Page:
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Would a Baby Boom Redeem Social Security?

Wednesday, 14 September 2005 12:00 AM

Last week your Medicine Men took note of one of the most unexpected and significant developments of recent decades. World population growth is slowing faster than anybody could have predicted. No one fully understands why.

However, two things are clear. First, despite centuries of dire prognostication, catastrophic overpopulation on a global scale has not happened.

And second, we're just beginning to think about how to adapt to the possible effects of stable to declining - and, therefore, aging - populations.

Historically, prosperity and progress have always been associated with rising populations. Eras of declining population - for example, the end of the Roman Empire and the so-called Dark Ages - have never been pleasant to ponder.

Now, it is not our wish to substitute one set of apocalyptic prophecies for another. We do not believe that population stability or decline spells the end of the human adventure. However, it is clear that present-day welfare states do not work very well under these (or any other) conditions.

Consider, as an example, Social Security. The original program was based on the ways and realities of a bygone era when people bred fast and died young. (Not so incidentally, it was never intended to become senior citizens' major support, but only a safety net and retirement enhancer.)

Today, we're doing the reverse, breeding more slowly and dying older.

Now consider the impact of only one of multiple possible factors: abortion on demand. Since Roe v. Wade, over thirty million Social Security cards were never issued because of babies never born. It's enough to make you wish for immediate repeal of that decision.

In any event, there's no long-term choice but to adapt to reality and reform Social Security.

One proposed economic adaptation comes from Phillip Longman, author of "The Empty Cradle: How Falling Birthrates Threaten World Prosperity and What to Do About It." Joseph D'Agostino, vice president of the Population Research Institute, explains Longman's proposal as the more children you have, the less you and your employer pay out in Social Security taxes. At retirement, benefits would be computed as though the worker had paid maximum taxes. The premise is that, by putting more kids into the system to pay taxes in the future, you've contributed more than enough to offset your own lower tax payments.

Whether this would work, your Medicine Men cannot predict. However, it's plausible and raises the largely ignored issue of how to encourage people to respect and fulfill their natural inclinations to have children. Having and loving children is part of normal human experience. How many parents have depends on many factors, such as religious beliefs and family economic prospects.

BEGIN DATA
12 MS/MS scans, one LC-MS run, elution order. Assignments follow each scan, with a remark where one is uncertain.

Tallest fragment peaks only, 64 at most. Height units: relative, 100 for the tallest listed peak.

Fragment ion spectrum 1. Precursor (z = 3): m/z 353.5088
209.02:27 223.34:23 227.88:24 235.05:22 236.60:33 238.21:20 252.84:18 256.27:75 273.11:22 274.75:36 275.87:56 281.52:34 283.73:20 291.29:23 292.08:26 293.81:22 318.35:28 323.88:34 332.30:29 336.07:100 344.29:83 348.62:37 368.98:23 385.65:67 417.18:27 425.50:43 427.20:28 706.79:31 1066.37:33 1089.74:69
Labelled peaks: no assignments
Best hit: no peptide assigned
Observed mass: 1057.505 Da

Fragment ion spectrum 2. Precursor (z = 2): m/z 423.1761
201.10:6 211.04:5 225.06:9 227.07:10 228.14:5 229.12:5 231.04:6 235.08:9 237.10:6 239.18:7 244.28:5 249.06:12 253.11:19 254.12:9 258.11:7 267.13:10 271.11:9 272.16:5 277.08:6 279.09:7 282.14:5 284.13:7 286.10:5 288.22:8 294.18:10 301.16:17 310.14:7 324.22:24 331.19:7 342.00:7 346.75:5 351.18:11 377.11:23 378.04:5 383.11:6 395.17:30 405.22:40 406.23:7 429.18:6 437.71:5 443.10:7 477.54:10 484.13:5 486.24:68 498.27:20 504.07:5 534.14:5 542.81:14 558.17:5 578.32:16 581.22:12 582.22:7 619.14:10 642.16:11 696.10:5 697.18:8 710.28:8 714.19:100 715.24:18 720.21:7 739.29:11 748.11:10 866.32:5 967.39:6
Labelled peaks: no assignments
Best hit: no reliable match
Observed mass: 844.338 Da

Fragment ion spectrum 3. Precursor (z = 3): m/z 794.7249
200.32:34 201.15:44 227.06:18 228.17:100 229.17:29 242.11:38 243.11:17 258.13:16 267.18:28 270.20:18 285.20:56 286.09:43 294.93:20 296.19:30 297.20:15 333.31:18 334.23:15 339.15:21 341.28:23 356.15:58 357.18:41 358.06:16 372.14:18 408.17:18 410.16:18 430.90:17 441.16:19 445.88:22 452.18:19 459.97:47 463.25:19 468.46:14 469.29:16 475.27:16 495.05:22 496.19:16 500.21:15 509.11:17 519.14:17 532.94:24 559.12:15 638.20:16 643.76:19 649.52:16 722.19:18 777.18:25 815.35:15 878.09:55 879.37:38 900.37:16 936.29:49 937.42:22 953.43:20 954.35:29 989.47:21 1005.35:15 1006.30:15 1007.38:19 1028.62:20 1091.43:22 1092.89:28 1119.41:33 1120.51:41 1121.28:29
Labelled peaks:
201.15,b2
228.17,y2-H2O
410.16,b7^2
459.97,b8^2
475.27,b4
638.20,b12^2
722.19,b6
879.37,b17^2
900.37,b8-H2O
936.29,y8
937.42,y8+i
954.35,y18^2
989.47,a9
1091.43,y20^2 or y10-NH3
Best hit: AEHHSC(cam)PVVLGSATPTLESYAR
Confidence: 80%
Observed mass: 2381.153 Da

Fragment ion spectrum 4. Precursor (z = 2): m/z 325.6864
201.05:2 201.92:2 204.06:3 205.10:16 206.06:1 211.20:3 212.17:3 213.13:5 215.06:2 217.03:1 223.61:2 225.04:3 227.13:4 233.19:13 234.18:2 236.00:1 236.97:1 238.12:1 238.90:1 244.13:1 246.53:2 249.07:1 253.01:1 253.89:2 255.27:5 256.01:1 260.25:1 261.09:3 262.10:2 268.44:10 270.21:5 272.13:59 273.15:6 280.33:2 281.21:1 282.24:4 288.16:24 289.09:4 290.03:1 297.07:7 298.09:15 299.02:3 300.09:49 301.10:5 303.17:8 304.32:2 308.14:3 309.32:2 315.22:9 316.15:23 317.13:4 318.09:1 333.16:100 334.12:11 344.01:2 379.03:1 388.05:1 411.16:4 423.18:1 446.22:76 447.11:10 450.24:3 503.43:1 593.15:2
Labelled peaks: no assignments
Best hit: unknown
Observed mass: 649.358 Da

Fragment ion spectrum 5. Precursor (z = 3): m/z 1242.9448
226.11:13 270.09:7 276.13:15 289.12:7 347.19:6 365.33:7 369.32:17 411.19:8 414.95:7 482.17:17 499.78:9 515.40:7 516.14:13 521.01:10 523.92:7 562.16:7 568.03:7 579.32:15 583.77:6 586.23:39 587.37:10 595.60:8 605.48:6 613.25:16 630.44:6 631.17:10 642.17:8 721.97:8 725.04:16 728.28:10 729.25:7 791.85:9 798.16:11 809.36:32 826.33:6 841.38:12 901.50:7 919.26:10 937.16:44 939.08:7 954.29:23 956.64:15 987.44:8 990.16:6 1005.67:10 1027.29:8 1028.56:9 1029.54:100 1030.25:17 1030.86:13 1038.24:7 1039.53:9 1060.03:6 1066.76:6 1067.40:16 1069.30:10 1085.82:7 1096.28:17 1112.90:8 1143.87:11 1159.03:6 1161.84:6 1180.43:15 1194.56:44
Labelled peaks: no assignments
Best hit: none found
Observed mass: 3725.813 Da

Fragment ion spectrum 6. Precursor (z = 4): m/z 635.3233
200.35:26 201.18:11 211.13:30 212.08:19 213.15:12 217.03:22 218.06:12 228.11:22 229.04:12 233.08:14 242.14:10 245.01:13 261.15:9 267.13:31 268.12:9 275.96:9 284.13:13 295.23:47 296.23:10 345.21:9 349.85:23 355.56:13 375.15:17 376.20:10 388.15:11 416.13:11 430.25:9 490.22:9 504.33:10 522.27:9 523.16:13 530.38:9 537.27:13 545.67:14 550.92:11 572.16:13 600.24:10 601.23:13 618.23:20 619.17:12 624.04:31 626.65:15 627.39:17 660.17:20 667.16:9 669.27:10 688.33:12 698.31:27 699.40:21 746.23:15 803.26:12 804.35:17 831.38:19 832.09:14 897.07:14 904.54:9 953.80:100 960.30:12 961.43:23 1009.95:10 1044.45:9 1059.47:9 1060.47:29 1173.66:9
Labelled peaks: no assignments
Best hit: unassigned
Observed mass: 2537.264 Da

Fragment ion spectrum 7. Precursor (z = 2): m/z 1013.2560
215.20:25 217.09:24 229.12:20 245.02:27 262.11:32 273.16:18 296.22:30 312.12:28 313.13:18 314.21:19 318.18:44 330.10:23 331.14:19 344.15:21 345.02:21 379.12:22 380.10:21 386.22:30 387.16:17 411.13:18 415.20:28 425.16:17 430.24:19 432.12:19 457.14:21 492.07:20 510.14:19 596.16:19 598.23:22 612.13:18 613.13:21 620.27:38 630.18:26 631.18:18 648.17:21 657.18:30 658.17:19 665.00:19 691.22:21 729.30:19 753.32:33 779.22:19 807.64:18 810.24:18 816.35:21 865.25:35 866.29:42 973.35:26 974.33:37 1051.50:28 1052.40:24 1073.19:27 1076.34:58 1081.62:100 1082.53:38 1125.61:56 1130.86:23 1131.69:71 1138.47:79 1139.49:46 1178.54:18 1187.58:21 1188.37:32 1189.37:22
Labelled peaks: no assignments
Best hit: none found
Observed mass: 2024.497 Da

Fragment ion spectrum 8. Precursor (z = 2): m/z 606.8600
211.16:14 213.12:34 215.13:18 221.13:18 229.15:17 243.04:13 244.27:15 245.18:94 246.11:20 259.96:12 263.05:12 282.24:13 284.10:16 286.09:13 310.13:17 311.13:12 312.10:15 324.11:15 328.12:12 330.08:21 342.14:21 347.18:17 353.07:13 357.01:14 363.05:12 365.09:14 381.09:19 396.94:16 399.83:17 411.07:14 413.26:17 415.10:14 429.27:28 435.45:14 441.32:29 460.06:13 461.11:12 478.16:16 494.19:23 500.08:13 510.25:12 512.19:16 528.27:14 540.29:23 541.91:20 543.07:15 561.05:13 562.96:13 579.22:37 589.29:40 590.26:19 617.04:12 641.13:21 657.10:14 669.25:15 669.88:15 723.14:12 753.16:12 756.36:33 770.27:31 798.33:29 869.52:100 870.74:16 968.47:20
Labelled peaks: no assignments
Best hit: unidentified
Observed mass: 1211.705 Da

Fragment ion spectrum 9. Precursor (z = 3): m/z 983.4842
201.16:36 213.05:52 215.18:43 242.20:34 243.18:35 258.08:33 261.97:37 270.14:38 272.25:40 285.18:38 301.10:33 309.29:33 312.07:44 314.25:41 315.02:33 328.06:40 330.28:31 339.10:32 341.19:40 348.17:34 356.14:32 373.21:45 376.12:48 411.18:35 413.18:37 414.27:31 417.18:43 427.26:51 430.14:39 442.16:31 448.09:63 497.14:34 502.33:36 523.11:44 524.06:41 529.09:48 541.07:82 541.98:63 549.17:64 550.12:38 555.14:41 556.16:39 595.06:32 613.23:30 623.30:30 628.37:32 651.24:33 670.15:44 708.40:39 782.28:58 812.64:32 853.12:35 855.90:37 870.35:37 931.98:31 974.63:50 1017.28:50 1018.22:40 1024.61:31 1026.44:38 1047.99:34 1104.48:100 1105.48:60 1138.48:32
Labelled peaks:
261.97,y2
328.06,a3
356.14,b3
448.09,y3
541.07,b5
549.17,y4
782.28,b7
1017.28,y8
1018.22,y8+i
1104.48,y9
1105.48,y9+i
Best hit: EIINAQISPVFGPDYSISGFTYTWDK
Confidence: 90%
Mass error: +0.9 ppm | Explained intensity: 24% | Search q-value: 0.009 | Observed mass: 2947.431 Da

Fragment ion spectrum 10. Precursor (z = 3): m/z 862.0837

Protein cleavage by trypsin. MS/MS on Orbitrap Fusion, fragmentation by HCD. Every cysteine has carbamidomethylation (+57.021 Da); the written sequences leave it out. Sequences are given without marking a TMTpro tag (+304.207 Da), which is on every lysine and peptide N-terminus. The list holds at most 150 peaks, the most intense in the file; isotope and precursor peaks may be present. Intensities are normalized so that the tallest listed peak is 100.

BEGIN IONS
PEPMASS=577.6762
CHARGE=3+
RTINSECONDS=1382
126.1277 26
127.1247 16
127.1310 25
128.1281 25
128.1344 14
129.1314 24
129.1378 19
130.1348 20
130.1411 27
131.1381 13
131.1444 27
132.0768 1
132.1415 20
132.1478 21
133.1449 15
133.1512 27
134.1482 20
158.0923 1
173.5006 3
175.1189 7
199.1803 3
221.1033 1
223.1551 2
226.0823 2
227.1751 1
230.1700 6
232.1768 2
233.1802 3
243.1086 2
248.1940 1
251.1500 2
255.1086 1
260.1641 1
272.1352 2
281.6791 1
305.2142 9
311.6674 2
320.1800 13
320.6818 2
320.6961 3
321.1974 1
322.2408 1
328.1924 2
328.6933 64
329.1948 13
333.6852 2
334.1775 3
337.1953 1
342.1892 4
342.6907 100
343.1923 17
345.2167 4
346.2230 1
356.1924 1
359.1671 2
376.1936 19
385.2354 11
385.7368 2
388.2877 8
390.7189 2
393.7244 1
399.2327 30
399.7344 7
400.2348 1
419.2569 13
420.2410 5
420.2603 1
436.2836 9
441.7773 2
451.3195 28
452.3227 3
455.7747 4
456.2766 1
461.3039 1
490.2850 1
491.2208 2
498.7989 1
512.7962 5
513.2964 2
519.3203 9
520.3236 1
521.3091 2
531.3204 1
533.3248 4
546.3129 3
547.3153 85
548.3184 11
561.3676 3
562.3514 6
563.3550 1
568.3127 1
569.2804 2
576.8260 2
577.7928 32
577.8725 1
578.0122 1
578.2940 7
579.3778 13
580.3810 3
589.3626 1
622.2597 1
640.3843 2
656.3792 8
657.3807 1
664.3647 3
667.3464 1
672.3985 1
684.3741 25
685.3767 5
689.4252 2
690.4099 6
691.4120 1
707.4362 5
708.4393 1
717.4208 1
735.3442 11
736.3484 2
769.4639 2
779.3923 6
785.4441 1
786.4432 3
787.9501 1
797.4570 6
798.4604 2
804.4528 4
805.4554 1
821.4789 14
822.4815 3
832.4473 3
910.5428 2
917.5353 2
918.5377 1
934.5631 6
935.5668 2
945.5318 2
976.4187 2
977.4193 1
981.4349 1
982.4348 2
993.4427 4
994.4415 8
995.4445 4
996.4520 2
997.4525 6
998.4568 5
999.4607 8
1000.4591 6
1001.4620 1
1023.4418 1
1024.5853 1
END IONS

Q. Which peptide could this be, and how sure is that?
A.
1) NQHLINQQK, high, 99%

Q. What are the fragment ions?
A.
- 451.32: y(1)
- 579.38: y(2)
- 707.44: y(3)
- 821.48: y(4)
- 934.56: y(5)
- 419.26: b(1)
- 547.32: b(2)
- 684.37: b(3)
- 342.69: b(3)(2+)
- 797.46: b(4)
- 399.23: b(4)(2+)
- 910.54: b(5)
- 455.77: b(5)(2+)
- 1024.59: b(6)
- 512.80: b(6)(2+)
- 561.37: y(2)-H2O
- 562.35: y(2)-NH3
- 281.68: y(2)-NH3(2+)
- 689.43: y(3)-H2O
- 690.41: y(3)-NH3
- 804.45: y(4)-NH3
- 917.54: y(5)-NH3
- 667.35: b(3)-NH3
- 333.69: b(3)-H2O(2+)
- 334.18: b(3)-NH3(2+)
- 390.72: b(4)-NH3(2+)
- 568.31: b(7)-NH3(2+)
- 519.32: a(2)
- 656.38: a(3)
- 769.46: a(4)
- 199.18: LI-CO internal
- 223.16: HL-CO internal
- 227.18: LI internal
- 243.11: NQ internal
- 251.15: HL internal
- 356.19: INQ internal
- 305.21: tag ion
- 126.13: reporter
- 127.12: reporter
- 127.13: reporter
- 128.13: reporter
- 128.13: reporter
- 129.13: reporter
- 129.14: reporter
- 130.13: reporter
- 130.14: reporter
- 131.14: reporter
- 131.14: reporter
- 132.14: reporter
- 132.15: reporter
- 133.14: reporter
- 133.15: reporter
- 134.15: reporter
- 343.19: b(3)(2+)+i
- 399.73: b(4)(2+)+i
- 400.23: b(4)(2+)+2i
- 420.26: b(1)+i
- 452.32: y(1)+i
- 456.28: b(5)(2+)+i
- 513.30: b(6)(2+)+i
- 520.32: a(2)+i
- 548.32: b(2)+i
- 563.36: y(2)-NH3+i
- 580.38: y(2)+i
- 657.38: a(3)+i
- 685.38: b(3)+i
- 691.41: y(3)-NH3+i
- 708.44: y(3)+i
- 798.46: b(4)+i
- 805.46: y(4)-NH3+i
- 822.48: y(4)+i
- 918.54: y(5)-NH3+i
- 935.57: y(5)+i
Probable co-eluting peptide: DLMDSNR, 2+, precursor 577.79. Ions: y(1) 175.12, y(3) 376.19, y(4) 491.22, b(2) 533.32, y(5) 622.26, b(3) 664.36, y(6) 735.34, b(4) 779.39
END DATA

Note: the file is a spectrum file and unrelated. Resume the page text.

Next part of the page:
But as economists such as Joseph Schumpeter have pointed out, when the costs of raising children become prohibitive, many people, often sadly, forego the option. Mere tinkering with economic factors, such as tax codes and Social Security rates, won't do the job.

We believe we need cultural as well as economic changes.

If children are part of a full adult life, so is work. Today, most women work. But neither our economy nor our society has yet figured out how to make having children and doing work peacefully co-exist.

Today, many women put off childbearing until they've established their careers. This is doubly nuts. Women leave the work force, at least temporarily, in their thirties or forties, so (1) they quit working just when they know what they're doing, (2) to have children when they're past their physical prime.

Several years ago, in "What Our Mothers Never Told Us," writer Danielle Crittenden suggested one possible change. What if more women started having children in their twenties, and then entered the work world after the kids had started school? At the very least, this would likely mean more kids and more women who, once hired, could stay on the job.

Another woman writer, Erin Solaro, author of "Beyond GI Jane" (forthcoming, Seal Press) offers a more sweeping proposal to recognize a normal "parent phase" of human life: both parents would share and make adjustments, such as leaves of absence from work, to establish their family. This is not "mommy track" or "daddy track." It simply recognizes the fact that most people want children, and that our present system seems almost willfully intent on making it more and more difficult to have them.

Indeed, unless human creativity is totally spent, we believe the future will bring unpredictable and positive change. Even though the future is not totally under our control, we hope and believe the human race will adapt and prosper.

Related Articles: https://www.newsmax.com/archives/articles/2005/9/6/222442.shtml.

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Last week your Medicine Men took note of one of the most unexpected and significant developments of recent decades. World population growth is slowing faster than anybody could have predicted. No one fully understands why. However, two things are clear. First,...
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Wednesday, 14 September 2005 12:00 AM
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